Transcript: Ask the UXperts: Meaningful Animation – Getting it Right — with Val Head

Transcript: Ask the UXperts: Meaningful Animation – Getting it Right — with Val Head

Val Head
Summary:

Animation on the web can be a contentious subject. Some people hate it. Val Head loves it – and she gets it right.

She shared her top tips and tricks with us on Slack today, and for that I will be eternally grateful. Read on to find out more.

Animation is a word that used to make me shudder.

I’m from a generation of devs that grew up in the era of Flash splash screens. Say no more.

But Val Head has changed all that for me.

She has successfully demonstrated that if you are smart about how and when you use animation in your work, the results can be spectacular. Take Stripe’s checkout experience for example. It uses animation to guide you through a process, reducing cognitive load and adding delight. And that is just one of the great examples we chatted about.

If you’ve always been a skeptic, read through Val’s transcript. You won’t be disappointed.

If you didn’t make the session because you didn’t know about it, make sure you join our community to get updates of upcoming sessions.

If you’re interested in seeing what we discussed, or you want to revisit your own questions, here is a full transcript of the chat.

Transcript

hawk
2017-04-26 22:02
First up I want to say a huge thank you to @valhead for her time today. She doesn’t know me from a grain of salt, but I cold emailed her and here she is.

hawk
2017-04-26 22:02
Legendary and much appreciated.

hawk
2017-04-26 22:02
For those of you that haven’t been to one of these sessions before – they’re very simple. I intro Val, she intros the topic, and you get to ask questions.

hawk
2017-04-26 22:03
If it gets crazy busy, I’ll acknowledge your questions like this

hawk
2017-04-26 22:03
:grey_question:

hawk
2017-04-26 22:03
And queue them behind the scenes to Val to answer in order

majabrugos
2017-04-26 22:03
has joined #ask-the-uxperts

tatianap
2017-04-26 22:03
has joined #ask-the-uxperts

hawk
2017-04-26 22:03
Full transcript up on http://uxmastery.com tomorrow (my time)

hawk
2017-04-26 22:03
So, the formal intro:

hawk
2017-04-26 22:04
@valhead is a web animation expert and author with a talent for getting designers and developers alike excited about the power of animation. She is the author of Designing Interface Animation on Rosenfeld Media and teaches CSS Animation on http://lynda.com.

hawk
2017-04-26 22:04
She curates the UI Animation Newsletter, co-hosts the Motion and Meaning podcast, and leads web animation workshops at companies and conferences around the world.

hawk
2017-04-26 22:04

hawk
2017-04-26 22:05
And she’s here today to talk to us about animation and how we can use it successfully in our work

hawk
2017-04-26 22:05
@valhead The mic is yours. Can you give us an intro to the topic please?

valhead
2017-04-26 22:06
Thanks @hawk! (And thanks for inviting me to do this session)

valhead
2017-04-26 22:06
Hello everyone! I’m really glad you joined us to talk UI animation today.

valhead
2017-04-26 22:06
It’s awesome to see so many people here from so many places!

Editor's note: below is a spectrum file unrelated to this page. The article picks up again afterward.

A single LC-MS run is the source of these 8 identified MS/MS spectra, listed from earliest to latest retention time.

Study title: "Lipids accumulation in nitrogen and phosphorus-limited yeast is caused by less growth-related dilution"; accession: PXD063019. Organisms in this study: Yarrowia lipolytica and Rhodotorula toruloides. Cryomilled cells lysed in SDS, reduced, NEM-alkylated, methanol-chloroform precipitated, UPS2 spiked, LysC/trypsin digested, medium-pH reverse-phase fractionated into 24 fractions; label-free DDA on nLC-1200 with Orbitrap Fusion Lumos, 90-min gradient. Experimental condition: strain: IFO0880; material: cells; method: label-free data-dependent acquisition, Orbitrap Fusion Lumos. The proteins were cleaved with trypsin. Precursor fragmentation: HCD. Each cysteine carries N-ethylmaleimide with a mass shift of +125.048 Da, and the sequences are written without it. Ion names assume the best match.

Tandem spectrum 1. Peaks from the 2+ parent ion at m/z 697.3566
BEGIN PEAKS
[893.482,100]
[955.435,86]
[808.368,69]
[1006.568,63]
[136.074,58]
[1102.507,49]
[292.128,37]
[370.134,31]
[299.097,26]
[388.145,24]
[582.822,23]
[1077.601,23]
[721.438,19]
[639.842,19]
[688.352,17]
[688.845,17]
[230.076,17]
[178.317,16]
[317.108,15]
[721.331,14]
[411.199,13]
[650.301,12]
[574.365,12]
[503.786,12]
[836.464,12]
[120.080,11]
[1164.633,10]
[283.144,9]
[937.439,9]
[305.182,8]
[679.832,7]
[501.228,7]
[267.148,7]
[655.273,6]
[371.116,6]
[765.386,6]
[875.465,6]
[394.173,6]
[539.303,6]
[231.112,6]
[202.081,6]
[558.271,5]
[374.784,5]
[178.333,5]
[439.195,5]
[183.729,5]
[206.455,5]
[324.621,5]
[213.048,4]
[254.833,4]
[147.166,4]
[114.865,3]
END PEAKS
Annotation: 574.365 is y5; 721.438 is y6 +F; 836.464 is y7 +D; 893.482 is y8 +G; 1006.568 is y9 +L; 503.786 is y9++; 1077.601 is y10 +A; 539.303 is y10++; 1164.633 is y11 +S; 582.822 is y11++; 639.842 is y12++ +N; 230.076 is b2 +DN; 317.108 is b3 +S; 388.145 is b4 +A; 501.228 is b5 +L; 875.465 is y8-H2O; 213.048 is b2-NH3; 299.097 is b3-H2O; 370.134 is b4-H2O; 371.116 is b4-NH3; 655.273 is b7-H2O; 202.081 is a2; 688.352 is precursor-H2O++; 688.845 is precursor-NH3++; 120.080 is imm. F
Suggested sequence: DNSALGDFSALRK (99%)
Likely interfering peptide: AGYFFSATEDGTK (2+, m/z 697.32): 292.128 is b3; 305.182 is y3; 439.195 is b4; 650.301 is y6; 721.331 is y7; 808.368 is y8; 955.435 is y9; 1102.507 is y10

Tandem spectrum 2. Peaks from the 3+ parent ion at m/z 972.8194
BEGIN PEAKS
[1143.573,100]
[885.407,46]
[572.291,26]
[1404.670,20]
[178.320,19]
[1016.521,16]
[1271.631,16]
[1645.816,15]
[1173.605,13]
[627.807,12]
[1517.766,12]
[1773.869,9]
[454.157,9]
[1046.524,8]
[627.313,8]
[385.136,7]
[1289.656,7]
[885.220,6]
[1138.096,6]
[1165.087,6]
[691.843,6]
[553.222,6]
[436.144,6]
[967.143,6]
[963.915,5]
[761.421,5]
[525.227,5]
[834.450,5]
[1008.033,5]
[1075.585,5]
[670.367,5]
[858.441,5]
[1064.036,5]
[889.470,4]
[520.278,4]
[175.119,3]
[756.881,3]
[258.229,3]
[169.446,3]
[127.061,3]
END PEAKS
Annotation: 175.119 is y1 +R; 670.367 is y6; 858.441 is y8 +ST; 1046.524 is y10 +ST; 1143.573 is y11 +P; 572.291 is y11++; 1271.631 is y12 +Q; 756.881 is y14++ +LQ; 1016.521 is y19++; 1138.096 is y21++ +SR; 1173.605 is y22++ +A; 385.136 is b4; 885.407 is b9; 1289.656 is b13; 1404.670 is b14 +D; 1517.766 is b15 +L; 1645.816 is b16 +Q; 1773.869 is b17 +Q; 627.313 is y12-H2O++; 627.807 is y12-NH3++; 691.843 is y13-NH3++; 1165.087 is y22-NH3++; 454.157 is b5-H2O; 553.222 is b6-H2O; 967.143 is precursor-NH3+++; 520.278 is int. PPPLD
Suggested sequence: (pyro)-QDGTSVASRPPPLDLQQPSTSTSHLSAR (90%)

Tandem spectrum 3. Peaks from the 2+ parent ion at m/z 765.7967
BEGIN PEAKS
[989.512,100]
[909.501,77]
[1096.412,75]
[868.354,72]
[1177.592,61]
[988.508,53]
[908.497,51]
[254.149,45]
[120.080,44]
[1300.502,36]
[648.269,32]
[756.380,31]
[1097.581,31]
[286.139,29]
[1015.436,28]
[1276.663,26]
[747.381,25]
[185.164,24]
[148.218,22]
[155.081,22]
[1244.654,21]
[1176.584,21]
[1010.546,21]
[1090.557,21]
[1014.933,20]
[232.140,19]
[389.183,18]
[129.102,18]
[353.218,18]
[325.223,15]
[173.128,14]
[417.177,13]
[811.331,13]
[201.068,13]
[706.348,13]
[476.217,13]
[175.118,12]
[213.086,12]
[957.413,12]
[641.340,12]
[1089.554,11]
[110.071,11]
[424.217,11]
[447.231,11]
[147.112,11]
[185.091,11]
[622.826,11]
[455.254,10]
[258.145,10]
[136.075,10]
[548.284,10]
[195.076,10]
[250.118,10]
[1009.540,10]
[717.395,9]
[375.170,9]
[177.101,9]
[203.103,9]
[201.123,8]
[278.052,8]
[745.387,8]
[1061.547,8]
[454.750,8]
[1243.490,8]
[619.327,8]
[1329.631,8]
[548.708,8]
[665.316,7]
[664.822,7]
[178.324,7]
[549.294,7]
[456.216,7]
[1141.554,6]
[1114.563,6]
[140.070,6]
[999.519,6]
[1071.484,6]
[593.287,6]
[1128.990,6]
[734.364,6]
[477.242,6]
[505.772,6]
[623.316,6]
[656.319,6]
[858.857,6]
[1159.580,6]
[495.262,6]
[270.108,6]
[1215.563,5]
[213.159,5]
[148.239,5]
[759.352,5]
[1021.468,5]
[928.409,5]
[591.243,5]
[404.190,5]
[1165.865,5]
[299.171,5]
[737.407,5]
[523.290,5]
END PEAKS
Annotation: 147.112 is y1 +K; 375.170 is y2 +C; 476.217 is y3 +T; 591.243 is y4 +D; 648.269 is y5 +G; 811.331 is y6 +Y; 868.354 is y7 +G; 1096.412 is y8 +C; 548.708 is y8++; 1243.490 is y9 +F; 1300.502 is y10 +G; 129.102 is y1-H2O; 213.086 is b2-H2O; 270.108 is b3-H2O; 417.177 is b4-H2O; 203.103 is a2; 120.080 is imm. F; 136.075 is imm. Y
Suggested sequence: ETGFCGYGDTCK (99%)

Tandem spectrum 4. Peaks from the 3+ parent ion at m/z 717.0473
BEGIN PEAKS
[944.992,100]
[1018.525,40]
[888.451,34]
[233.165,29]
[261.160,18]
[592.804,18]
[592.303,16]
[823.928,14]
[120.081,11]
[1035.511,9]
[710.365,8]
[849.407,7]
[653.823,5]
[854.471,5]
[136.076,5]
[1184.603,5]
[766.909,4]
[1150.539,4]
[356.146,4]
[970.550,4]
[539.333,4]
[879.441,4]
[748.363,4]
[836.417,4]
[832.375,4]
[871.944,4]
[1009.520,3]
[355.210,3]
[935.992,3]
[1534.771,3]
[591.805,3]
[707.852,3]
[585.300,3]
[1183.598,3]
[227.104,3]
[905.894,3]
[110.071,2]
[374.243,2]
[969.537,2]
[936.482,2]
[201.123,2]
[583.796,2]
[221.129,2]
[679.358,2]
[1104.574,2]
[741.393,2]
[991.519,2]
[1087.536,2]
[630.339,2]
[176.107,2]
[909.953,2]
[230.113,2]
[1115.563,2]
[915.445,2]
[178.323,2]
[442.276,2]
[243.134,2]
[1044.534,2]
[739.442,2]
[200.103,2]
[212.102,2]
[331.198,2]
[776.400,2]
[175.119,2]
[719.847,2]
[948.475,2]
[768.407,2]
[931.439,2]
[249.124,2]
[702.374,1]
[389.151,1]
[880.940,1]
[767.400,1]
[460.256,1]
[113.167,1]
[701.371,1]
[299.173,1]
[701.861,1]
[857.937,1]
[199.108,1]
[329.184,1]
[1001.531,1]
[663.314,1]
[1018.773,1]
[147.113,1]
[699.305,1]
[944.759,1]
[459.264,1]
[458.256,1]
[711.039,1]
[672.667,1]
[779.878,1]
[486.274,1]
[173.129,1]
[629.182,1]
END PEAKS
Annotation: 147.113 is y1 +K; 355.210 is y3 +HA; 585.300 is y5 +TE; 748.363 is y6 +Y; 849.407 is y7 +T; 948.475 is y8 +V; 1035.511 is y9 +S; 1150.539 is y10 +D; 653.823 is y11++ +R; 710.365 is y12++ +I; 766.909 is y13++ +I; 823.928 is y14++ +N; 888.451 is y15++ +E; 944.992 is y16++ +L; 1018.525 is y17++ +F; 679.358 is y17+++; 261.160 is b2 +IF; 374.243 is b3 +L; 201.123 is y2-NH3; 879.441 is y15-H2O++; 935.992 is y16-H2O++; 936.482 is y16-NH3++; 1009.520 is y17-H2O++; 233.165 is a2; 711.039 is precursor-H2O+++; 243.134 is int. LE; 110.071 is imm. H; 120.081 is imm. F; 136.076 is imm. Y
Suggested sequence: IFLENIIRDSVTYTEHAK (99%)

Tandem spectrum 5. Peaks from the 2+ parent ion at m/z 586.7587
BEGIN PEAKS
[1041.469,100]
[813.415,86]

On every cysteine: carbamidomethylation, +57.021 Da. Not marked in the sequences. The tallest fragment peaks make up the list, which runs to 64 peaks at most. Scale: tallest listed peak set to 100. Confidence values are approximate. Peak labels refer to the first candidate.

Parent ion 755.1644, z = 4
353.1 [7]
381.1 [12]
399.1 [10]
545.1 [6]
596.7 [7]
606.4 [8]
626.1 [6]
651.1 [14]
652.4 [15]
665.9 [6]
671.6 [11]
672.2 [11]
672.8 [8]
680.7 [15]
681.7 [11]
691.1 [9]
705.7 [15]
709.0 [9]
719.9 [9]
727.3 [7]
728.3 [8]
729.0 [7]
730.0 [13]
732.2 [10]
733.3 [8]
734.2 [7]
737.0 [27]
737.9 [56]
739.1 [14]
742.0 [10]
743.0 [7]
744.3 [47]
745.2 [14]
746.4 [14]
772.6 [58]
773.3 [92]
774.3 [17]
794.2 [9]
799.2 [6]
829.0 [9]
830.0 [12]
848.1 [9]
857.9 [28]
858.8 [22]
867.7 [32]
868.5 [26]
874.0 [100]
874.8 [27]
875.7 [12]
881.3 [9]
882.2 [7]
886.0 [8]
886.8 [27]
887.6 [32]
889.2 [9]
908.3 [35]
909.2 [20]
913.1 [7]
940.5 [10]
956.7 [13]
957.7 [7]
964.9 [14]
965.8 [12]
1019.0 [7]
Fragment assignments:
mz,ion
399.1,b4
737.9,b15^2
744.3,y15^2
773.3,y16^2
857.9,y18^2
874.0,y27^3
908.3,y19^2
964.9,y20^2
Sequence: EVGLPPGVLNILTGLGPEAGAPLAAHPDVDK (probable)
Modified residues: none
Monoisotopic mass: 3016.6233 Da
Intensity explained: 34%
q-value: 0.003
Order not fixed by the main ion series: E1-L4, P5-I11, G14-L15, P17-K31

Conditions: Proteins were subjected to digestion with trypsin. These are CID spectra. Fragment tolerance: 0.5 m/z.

valhead
2017-04-26 22:07
Our topic tonight is UI animation for the web. And I’ve found that it’s some people are hesitant to use in their work.

valhead
2017-04-26 22:07
Sometimes because they feel they don’t know it well enough.

valhead
2017-04-26 22:08
But often times I think it’s more not being sure how to use it.

valhead
2017-04-26 22:09
And, of course, there’s also some folks who are totally against web animation at all because they only associate it with things like skip intros or banner ads and such.

valhead
2017-04-26 22:09
but animation on the web does not have to be those things if you don’t want it to.

valhead
2017-04-26 22:09
(I’ve most definitely seen Flash-like skip intros made with CSS, and maybe you have to, but there’s so much more animation can do on the web.)

valhead
2017-04-26 22:11
For example, Stripe’s Checkout uses animation in nearly every interaction in the checkout process. https://stripe.com/checkout But buying something with that services doesn’t feel over done or flashy

valhead
2017-04-26 22:11
(You can use the “donate to watsi” button on their site to see it in action for yourself)

valhead
2017-04-26 22:11
And sites likes http://shantellmartin.art/ use animation to bring the artist’s work to life.

valhead
2017-04-26 22:12
Both of those examples provide top-notch experiences, and neither would be the same without the animation because it’s truly part of the design.

valhead
2017-04-26 22:13
Every animation in Checkout is there for a reason. They’re there to help you, the person using it, to buy a thing.

valhead
2017-04-26 22:13
The key to great UI animation is that combination of purpose and style.

valhead
2017-04-26 22:14
There are a number of ways animation can add to UX in ways that some of our other design tools may not be quite as good at

valhead
2017-04-26 22:15
Maintaining spacial orientation is one thing animation can be a big help with.

valhead
2017-04-26 22:16
Often times, parts of an interface or some functionality needs to live off screen or out of view, or even behind other elements. We can use animation to help users get a sense of the space and layering of an interface even when they can’t see eveything

valhead
2017-04-26 22:17
Cotton Bureau uses animations to reveal the steps of their checkout process, and to reveal their navigation even though both are offscreen initially https://cottonbureau.com/shop

valhead
2017-04-26 22:18
the nav slides on from the left and the checkout flow continues on to the right of what’s visible on screen. The animations that transition each in and out of view show users where those things “live”.

valhead
2017-04-26 22:18
This helps to reduce the cognitive load for the users by showing them this relationship visually instead of them having to keep track in their heads.

valhead
2017-04-26 22:19
Animation can also be a huge help for giving feedback for two reasons

valhead
2017-04-26 22:19
First because motion tends to draw our eye, and as designers we can use motion to direct users’ attention to where an important thing is happening. Or, even where a mistake has been made.

valhead
2017-04-26 22:20